Getting an A+ in failure

 

Victoria Dunning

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The GEO Learning Conference took place 10-11 June in Boston, and failure was a headliner!  The Fail Fest reception was one of its more popular events.  The wine and cheese reception, decorated with bright helium balloons, brought a festive atmosphere to the early summer evening. Five senior philanthropy professionals brought the crowd to laughter, tears, and commiseration in sharing their stories of failure in the name of learning (full disclosure, I was one of the speakers).

It’s not easy to sharing your biggest mistake in front of a crowd of 400 or so people. But in this case failure was celebrated, and ultimately, stories of triumph and resilience, improvement and learning emerged.  The storytelling format was reminiscent of the age-old fables teaching valuable lessons for all. The fox and the grapes, anyone?  And while we were up on stage solo, exposing our frailties, it was clear we were not alone.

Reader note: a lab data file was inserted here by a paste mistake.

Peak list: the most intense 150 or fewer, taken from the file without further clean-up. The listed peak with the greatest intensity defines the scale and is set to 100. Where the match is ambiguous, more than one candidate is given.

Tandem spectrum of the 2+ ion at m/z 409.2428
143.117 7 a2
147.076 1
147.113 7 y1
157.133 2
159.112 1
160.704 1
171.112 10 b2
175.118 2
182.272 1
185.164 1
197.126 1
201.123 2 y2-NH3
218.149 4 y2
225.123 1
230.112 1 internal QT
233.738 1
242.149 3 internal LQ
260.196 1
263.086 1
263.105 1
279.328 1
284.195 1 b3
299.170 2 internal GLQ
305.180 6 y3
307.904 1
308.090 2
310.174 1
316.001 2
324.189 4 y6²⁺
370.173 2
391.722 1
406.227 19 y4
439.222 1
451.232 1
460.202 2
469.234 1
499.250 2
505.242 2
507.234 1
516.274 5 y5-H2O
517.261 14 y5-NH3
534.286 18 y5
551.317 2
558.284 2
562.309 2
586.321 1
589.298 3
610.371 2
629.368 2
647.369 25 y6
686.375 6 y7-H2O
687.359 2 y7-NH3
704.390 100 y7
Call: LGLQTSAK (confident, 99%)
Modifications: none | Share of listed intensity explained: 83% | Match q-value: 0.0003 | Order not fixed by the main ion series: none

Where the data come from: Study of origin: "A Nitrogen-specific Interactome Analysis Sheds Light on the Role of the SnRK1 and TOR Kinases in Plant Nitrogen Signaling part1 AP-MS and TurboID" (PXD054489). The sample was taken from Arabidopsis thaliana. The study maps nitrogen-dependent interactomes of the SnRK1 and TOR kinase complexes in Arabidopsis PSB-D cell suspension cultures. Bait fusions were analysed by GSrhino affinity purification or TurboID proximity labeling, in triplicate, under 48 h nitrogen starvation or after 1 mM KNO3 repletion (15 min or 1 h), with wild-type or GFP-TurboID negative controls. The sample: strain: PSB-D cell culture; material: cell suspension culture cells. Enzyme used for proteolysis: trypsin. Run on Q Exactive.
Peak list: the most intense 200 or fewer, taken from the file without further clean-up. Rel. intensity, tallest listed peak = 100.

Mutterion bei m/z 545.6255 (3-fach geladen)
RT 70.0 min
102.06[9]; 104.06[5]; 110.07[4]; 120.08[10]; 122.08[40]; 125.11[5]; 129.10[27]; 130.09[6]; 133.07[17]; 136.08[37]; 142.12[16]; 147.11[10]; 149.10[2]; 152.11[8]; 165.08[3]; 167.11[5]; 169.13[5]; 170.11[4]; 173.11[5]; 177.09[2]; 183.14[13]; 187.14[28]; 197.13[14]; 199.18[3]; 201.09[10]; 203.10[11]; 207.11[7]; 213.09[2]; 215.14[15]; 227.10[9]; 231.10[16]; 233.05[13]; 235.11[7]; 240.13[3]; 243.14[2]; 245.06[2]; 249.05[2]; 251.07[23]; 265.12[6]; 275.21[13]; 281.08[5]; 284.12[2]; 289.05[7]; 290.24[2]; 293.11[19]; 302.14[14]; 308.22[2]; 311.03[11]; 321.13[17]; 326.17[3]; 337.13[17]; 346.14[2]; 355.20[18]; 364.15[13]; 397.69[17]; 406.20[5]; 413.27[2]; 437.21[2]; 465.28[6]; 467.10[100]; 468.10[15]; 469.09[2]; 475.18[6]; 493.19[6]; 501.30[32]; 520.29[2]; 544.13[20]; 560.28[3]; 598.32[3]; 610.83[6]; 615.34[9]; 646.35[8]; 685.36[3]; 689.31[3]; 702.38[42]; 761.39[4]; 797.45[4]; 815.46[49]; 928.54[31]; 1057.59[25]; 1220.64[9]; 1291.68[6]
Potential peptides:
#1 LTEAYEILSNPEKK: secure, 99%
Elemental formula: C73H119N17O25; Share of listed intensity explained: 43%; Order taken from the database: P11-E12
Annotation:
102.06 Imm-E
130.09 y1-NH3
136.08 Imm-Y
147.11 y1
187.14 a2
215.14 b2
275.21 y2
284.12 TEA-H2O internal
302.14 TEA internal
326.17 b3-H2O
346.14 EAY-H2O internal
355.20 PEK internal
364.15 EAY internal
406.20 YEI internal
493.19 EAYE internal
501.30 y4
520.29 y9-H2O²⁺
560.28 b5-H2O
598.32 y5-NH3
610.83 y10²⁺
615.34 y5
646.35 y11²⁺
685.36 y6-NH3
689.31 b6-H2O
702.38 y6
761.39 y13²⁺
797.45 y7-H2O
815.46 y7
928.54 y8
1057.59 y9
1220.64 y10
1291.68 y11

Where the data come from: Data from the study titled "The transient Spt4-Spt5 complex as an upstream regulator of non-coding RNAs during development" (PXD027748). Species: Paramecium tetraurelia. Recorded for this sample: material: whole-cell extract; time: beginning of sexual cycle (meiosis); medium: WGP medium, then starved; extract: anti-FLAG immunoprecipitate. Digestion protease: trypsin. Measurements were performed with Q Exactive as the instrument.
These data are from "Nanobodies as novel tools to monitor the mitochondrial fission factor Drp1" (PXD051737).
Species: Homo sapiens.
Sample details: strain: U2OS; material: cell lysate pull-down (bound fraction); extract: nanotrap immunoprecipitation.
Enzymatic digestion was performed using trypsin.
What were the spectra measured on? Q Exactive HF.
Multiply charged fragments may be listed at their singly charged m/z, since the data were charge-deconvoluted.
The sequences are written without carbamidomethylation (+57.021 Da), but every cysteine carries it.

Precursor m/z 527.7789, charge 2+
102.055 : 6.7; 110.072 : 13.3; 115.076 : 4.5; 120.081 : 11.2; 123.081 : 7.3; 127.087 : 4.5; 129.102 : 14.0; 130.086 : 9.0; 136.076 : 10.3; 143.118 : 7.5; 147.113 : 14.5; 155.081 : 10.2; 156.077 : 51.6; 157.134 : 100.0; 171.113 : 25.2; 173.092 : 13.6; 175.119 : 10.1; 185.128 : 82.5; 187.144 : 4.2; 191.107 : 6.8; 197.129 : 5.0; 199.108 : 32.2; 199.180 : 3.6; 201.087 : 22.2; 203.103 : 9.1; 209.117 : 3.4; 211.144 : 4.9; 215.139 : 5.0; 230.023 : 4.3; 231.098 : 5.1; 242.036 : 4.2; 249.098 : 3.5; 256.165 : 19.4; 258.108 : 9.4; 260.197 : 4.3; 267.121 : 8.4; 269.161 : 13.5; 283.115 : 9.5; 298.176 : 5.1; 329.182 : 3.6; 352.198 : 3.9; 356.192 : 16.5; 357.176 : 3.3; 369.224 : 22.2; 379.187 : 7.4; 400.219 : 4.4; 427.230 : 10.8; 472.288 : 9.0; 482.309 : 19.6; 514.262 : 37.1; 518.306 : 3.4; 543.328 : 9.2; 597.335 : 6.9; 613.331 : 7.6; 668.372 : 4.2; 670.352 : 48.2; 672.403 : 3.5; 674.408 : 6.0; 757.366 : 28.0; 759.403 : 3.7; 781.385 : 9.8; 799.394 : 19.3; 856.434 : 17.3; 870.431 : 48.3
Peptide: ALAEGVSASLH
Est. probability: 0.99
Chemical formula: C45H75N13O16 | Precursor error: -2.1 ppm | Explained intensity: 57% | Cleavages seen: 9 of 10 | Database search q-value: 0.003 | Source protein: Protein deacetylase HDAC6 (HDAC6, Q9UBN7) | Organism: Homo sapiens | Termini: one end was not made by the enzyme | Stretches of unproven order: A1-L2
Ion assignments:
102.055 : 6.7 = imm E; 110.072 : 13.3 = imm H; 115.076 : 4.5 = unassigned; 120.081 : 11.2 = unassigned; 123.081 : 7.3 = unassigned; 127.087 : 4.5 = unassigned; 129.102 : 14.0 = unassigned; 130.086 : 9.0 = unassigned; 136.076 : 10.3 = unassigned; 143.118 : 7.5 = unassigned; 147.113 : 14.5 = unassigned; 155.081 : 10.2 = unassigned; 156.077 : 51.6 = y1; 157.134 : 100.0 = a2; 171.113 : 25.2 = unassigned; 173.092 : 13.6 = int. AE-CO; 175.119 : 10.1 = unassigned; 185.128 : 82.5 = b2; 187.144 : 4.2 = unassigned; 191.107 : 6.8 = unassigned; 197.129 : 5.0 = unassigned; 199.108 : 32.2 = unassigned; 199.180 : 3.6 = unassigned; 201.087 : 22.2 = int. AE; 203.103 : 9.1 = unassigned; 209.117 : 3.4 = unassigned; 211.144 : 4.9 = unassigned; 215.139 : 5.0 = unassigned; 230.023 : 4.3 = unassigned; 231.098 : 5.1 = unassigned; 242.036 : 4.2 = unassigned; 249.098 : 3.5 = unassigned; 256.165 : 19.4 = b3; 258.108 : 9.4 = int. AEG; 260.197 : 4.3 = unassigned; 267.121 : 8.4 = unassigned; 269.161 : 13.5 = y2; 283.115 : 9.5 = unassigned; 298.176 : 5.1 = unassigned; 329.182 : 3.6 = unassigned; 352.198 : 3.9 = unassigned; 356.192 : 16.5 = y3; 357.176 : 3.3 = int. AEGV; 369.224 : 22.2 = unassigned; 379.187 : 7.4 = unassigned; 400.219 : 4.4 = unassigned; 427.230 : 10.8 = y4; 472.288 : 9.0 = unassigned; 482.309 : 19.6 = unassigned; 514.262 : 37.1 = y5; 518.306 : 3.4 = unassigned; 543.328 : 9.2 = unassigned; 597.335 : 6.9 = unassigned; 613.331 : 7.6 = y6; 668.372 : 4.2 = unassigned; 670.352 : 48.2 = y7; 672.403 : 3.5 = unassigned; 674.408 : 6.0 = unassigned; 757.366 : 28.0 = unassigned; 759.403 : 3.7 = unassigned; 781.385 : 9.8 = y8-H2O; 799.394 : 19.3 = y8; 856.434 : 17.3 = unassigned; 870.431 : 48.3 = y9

In fact, the storytellers shared themes that were familiar to all.  One storyteller showed how believing that one is an exception to the rule will pretty much prove the rule. Another demonstrated in epic-failure detail how untested assumptions in a theory of change can get the better of us.  A particularly entertaining failure story reminded us – once again – that change takes time.  I shared a story of how the decision to tighten our due diligence and controls came about the hard way.  A defining theme in several stories was the importance of humility among grantmakers. I can’t share the details here – you really had to be there – but, for sure, the stories reinforced important lessons for all.

It was not just the lessons themselves that were important. Failure itself is important for meaningful learning and improvement.  Many entrepreneurs commonly use the expression ‘fail fast.’ Others note that the failure itself is not as important as whether you ‘failed up’ or stayed down.  And finally, the sharing of colossal mistakes in a celebratory atmosphere allows failure to exist, not in a punitive frame, but in one in which empathy, sharing, and learning from failure can lead us to our greatest success.

Victoria Dunning is the executive vice president of the Global Fund for Children.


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